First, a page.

One of the Greatest Love Stories of My Life

August 9, 2022Rabbi Jen Gubitz

It was February, and the aisles of the local CVS were bursting with cupids and candy hearts as my dear friend Rabbi Jodie Gordon and I sat down to record “OMfG Podcast: Jewish Wisdom for Unprecedented Times.” In each episode, we reframe modern living in the context of our Jewish lives, especially when secular and Jewish calendars seem out of sync. We spoke that day about Tu B’Av, the Jewish version of Valentine’s Day, which arrives in the hot days of summer.

The 19th century Hasidic text Likutei Halakhot by Nathan Sternhartz, suggest that the purpose of Tu B’Av (the fifteenth day of the Hebrew month of Av) is to offer sweetness and repair, rekindling our joy after the sadness of our observance of Tishah B’avTishah B’Avתִּשְׁעָה בְּאָבA day of mourning for the destruction of the First Temple and the Second temple in Jerusalem in ancient times. It is observed as a minor fast day. It falls in late July or early August and is observed in some, but not all, Reform communities. (on the ninth day of the Hebrew month of Av). Tishah B’Av marks grievous destructions in Jewish history and is commemorated with lamentation, fasting, and collective mourning. It is, arguably, the saddest day on the Jewish calendar. Less than a week later, we have Tu B’Av, a day for celebrating love.

Remarkably, the MishnahMishnahמִשְׁנָהLiterally “repetition.” Mishnah is a Jewish legal code edited by Rabbi Judah HaNasi in Palestine in 220 C.E. It is the first Jewish legal literature after the codification of the Hebrew scriptures around 90 C.E. Also called “Torah Shebal Peh,” “Oral Torah” or “Oral Law.” (Ta’anit 4:8) equates Tu B’Av with Yom KippurYom Kippurיוֹם כִּפּוּר"Day of Atonement;" holiest day of the Jewish year, which includes a focus on prayer, repentance and fasting. , the Day of Atonement: “Rabbi Shimon ben Gamaliel said: There were no days of joy in Israel greater than Tu B’Av and Yom Kippur.”

We might wonder what about this day could be so special to elevate it to the same level as the Yom Kippur. The TalmudTalmudתַּלְמוּדThe Jewish legal work that comprises the Mishnah and the Gemara. There are two works of Talmud: The Palestinian Talmud was compiled between 200-450 C.E. in the land of Israel and is also called the Jerusalem Talmud or Talmud Yerushalmi. The Babylonian Talmud or Talmud Bavli was compiled in Babylonia between 200-550 C.E.   (Taanit 30b:9-10), citing a connection to the daughters of Zelophehad in Parashat Pinchas, suggests that Tu B’Av is a day of joy because it was on this day that the law changed to permit marriage between members of the different tribes of Israel. With historic barriers removed, a day of rejoicing - an ancient ‘love is love is love’ - was established.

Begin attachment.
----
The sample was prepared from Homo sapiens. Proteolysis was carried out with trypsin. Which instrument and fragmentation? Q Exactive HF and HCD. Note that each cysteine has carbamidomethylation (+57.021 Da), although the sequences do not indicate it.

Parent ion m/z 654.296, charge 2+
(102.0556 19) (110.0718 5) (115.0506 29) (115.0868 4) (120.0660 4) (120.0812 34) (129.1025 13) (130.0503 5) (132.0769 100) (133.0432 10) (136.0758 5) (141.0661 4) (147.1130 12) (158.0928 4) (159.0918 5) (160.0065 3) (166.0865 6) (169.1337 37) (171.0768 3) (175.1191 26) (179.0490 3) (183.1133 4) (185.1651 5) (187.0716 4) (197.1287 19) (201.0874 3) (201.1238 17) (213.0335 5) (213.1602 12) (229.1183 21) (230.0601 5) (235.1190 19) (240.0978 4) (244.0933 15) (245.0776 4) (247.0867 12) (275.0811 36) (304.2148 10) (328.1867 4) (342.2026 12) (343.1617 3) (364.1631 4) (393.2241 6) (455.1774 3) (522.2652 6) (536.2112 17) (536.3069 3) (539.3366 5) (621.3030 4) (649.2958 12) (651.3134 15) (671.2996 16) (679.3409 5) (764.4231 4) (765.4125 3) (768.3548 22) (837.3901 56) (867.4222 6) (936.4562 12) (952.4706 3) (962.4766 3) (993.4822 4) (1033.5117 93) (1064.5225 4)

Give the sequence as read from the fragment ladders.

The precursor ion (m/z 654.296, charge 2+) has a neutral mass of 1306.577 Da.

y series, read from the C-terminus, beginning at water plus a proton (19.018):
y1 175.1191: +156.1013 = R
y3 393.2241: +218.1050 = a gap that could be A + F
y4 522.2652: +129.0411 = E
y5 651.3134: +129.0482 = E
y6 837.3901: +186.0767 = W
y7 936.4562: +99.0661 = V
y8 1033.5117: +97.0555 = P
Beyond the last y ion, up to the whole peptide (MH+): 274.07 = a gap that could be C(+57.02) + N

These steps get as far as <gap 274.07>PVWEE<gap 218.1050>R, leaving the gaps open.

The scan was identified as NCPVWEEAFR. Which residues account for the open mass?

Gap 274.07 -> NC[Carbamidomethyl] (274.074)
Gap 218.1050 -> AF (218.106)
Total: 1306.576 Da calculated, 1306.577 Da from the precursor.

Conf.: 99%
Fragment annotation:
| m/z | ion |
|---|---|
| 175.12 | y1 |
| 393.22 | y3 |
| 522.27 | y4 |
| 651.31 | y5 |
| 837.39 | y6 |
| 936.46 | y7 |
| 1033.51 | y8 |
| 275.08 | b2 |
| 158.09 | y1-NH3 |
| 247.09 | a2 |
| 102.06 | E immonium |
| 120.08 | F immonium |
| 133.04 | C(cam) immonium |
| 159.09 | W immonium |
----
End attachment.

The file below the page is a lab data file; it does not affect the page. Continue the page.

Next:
The Mishnah (Mishnah Ta’anit 4:8) elaborates for us what this day looked like - essentially an “in real life” JSwipe dating app experience:

“On these days the daughters of Jerusalem would go out in borrowed white garments in order not to shame anyone who had none...and dance in the vineyards. What would they say? Young man, lift up your eyes…Do not set your eyes on beauty but set your eyes on the family.”

There is much to glean from Tu B’Av as it relates to our modern relationships.

First, in relationships - whether platonic, romantic, collegial, or familial - though there may be destruction or despair, joy and sweetness can always return. 

Second, if the joy of Tu B’Av is akin in fact to that of Yom Kippur, let us pursue loving relationships that are imbued with renewal and forgiveness, allowing for repentance, apology, and ultimate repair. 

Third, it does not matter what you’re wearing, how much money you have, what your identities are, or why you are seeking out friendship and love. The way the Mishnah describes the rituals of Tu B’Av reminds us that loving relationships are founded on equity, honor and respect - never on shame. Building strong relationships relies on “lifting up” our eyes to truly see people for who they are. 

As we recorded our podcast episode, my co-host reminded me of the saying, “I know that not all great love stories are romantic, because this friendship has been one of the great love stories of my life.” Rabbi Gordon and I are both married to our own beloveds; she was referring to our chavruta relationship. Chavruta typically refers to study partners (and we are), but she describes this relationship as the “real, deep, and soulful knowing of another who isn’t necessarily a life partner, spouse, or family member.”

My chavruta and I share the love languages of gift giving, words of affirmation, comfy pants, and concerts in western Massachusetts. We learn from each other, help one another become the strongest versions of ourselves, and sometimes just listen to one another. We are in regular communication and are equally understanding if one of us is too busy to connect; we find ways to hang out with each other; and most importantly, we live out the description of friendship and chavruta from Proverbs 27:17: “Iron sharpens iron, a friend sharpens a friend.” This friendship underlies our work together on the OMfG Podcast.

On this Tu B’Av, may we all seek out those people who are on our team through despair and delight, who can forgive and seek forgiveness, who see us for who we truly are and support us on the journey to becoming whoever we will someday be. And if your Valentine’s Day candy stash has run out, send those you love a note of sweetness and gratitude instead. Happy Tu B’Av!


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